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THE GAP IN THE CLOUDS. *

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It háppened as one summer day I walked
From Küssnacht round the Righi's foot to Schwyz,
Ánd had behind me left Tell's Hollow Way
Ánd the green, sloping banks of Zug's clear lake,
That looking up I saw a gap in the clouds
And ásking what had made it, was informed
'Twas léft there by the fall of Rossberg mountain
Whose rúins strewed the valley at my feet.
Doubting, as usual, and incredulous,
Again I looked up, at and through the gap,
And sáw beyond it in the clear, blue ether
The figure of a man with open shírtneck,
Seáted and writing something upon papers
Which ever and anon down through the gap
He scáttered to the ground. One near me fallen
I picked up, curious, and began to read;
But being no lover of non sequiturs
And Beggings of the Argument and mean
And vúlgar thoughts dressed up in melodrame,

* Mountains have fallen
Leaving a gap in the clouds, and with the shock
Rocking their Alpine brethren; filling up
The ripe green valleys with destruction's splinters,
Damming the rivers with a sudden dash
Which crushed the waters into mist, and made
Their fountains find another channel thus,
Thus, in its old age, did Mount Rosenberg.

BYRON.

And not being over patient of bad English,
And holding still that sápere is the basis
Of all good writing whether prose or verse,
I soon grew weary and threw down the paper,
And on my wáy to Schwyz sped and no more
Thought of the gap in the clouds or of the writer.

Walking from KÜSSNACHT to LUCERNE, Sept. 21, 1854.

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When to visit you I gó
Knock knock knock! door 's answered slów: -
“Máster Mistress not at home;
Dón't know whén back they will come;
Cáll again at síx, seven, eight;
Álmost súre they 'll stáy out láte.”

Whén to visit mé you come
Ánd by chance find me at home
Í must sít and wait on you
Máybe a good hour or twó;
Lét my búsiness press or not
There I ám, nailed to the spot,

And my wife and children too,
Paying compliments to yoú.

Tó my inn door when I come
Í enquire not whó 's at home,
Walk in straight, hang up my hát,
Órder this and order that,
Right before the fire sit down,
Cáll the waiter loút and lówn
If I múst five minutes wait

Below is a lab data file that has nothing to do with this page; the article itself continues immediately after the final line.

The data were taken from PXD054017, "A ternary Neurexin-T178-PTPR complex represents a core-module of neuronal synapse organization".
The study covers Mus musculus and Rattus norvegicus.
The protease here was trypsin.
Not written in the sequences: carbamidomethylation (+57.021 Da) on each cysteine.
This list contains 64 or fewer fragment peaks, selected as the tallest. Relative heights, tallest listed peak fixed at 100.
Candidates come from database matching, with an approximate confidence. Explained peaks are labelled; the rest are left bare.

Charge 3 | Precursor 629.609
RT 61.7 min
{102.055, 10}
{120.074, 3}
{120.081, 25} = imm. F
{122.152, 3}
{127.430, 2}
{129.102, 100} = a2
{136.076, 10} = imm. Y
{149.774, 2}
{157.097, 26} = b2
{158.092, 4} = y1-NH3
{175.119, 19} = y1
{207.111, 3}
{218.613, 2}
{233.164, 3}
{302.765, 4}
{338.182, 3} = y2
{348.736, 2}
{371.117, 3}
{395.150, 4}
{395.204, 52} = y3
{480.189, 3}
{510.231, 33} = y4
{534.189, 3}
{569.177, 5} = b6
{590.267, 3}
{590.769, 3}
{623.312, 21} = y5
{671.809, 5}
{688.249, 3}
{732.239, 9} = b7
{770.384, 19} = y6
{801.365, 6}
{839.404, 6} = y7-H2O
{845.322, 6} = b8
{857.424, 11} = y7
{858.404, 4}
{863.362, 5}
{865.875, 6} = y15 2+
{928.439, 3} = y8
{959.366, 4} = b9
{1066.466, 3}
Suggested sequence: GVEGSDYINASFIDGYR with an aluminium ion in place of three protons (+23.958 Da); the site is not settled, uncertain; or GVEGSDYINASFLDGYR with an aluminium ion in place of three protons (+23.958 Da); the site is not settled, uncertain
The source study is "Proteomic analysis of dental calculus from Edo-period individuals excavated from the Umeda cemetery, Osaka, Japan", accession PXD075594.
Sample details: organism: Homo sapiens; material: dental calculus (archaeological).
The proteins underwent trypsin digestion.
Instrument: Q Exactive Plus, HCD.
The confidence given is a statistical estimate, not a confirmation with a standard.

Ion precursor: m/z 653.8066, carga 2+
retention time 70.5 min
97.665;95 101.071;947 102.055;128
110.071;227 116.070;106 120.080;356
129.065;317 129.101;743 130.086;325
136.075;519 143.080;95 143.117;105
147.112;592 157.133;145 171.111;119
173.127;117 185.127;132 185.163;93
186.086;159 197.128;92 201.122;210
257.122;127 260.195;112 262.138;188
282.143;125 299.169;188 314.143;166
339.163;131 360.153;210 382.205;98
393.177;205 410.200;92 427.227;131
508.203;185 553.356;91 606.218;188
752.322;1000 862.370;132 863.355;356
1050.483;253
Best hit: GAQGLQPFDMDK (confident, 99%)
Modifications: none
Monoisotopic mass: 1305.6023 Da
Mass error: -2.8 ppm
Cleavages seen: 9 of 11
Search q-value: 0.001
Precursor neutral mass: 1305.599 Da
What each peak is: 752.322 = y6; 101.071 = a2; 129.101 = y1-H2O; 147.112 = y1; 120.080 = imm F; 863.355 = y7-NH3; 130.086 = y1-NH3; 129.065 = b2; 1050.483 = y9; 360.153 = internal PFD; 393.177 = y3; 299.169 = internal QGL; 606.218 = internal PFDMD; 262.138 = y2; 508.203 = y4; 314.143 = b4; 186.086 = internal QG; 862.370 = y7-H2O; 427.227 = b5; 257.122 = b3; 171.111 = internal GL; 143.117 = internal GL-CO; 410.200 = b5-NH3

Ere the chóp smokes in my plate.

Hím that first invented inns
Gód forgive him áll his sins;
When he comes to Páradise gáte,
Eárly lét it bé or láte,
Good Saint Péter, ópen straight;
'Twére a sháme to make him wait
Whose house doór stood open stíll;
Í 'll go bail he 'll pay his bill.

În mine inn I 'll take mine ease,
in mine inn do whát I please,
În mine inn I 'll háve my fling,
Laugh and dánce and play and sing
Till the júgs and glasses ring,

Ánd not envy queen or king.
Walking from RANKACH over the FREIERSBERG to OPPENAU in the BLACK
FOREST (BADEN), Octob. 11, 1854.

A DOÚBLE folly how to cook

If yoú desire to know,
You 'll find it in a cookery book

That some score years ago

Was printed for the use of cooks

Who wéll had learned to read; I've tried it often, and still found

The récipé succeed.

You'll take the first young man you meet

That 's handsome and well made, And dress him in a brán- new suit

Of clothes of any shade;

But blue and drab, or brown and white,

Is said to be the best;
His glóves must be of yellow kid,

Of pátterned silk his vest.

His glóssy, lacquered boots, too small

To hold with ease his toes,
Should glánce and sparkle in the sun

At every step he goes.

Both cheeks should be scraped close and clean,

But Í advise you spare Just in the middle of his chin

One little tuft of hair;

And leáve upon his upper lip

Enough to take a twirl
In áll as múch hair as may show

He 's not all oút a girl.

And then you 'll teach him airs genteel,

And words of import small Aboút religion, politics,

Ảnd the last fancy - ball.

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When your young mán is thus prepared,

Look round until you find A máte for him as suitable

In person as in mind.

Simple and dignified must be

Her boarding-school- taught mien, Ánd for the last five years her age

Something about eighteen.

She múst have learned a mincing gait,

And not to swing her arms;
And can she sit bolt úpright straight

'Twill double all her charms.

Ignorance of things she knows right well

Her looks must always show,
And things she 's wholly ignorant of

She must pretend to know.

Néver must shé behind her look

While walking in the street; Her eyes

and those of a young man Must néver, never meet.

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